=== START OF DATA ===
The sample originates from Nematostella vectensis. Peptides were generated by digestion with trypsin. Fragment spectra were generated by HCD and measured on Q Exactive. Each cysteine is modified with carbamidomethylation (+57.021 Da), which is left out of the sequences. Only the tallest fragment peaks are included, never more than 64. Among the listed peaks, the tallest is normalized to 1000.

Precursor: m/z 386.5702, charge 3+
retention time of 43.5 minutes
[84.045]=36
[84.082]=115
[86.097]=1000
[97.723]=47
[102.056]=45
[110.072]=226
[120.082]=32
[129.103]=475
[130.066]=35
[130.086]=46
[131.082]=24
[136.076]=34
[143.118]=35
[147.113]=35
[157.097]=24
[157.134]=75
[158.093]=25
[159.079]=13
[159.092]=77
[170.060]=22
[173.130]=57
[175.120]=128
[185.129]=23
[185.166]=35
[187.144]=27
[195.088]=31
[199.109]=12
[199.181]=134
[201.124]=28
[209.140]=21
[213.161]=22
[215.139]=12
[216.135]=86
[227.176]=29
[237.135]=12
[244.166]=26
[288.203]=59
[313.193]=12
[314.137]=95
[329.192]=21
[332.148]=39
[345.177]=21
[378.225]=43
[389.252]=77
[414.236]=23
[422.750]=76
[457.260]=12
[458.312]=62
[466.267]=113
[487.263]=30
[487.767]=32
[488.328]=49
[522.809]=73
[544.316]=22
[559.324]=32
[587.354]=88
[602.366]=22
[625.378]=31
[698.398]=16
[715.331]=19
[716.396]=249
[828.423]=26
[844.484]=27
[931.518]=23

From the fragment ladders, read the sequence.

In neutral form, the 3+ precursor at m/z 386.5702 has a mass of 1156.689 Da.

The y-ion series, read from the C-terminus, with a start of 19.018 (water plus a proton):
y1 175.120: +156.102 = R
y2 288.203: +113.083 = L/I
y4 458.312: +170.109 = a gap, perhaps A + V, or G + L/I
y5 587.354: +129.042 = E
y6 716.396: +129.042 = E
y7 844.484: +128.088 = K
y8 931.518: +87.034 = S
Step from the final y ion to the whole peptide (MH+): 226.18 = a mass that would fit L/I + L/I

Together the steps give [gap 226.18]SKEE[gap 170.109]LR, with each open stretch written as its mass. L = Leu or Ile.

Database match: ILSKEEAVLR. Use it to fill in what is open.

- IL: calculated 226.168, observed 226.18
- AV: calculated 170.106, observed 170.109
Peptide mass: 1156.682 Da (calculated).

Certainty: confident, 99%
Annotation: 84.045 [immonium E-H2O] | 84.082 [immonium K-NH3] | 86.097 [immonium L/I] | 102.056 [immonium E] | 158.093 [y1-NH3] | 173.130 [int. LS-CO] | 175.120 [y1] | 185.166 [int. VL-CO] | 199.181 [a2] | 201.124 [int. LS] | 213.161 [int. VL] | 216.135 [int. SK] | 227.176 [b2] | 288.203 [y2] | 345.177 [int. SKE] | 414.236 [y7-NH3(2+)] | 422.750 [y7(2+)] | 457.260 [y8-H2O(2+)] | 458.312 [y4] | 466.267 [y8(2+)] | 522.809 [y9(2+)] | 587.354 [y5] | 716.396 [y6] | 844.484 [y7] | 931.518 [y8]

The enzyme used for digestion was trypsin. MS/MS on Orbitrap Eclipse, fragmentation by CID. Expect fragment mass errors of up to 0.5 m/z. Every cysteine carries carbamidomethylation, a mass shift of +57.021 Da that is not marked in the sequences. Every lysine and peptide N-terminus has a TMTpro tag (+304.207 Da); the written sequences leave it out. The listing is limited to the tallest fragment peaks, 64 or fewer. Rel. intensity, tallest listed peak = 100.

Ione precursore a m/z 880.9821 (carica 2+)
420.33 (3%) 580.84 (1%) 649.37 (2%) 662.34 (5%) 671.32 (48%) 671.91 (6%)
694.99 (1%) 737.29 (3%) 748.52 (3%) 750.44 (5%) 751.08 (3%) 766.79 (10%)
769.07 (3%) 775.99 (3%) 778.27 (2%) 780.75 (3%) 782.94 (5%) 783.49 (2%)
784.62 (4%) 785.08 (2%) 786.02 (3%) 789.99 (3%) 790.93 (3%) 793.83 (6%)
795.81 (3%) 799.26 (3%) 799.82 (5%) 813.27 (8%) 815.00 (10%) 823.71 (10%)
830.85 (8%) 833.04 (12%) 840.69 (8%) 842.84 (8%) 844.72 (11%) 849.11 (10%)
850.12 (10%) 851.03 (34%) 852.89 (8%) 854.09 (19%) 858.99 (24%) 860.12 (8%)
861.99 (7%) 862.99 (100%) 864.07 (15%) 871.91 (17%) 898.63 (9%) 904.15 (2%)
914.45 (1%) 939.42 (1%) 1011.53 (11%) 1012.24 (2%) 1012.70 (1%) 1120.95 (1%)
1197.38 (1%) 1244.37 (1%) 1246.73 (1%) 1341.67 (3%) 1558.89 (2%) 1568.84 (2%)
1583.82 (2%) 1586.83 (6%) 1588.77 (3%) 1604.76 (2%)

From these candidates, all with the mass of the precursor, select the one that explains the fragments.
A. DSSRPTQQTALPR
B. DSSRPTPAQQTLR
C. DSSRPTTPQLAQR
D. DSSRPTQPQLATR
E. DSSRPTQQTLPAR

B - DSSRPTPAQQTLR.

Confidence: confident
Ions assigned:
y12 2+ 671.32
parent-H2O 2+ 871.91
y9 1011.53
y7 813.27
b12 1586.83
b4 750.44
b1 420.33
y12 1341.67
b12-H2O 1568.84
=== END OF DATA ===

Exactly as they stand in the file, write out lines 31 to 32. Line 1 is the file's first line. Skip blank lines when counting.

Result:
[199.181]=134
[201.124]=28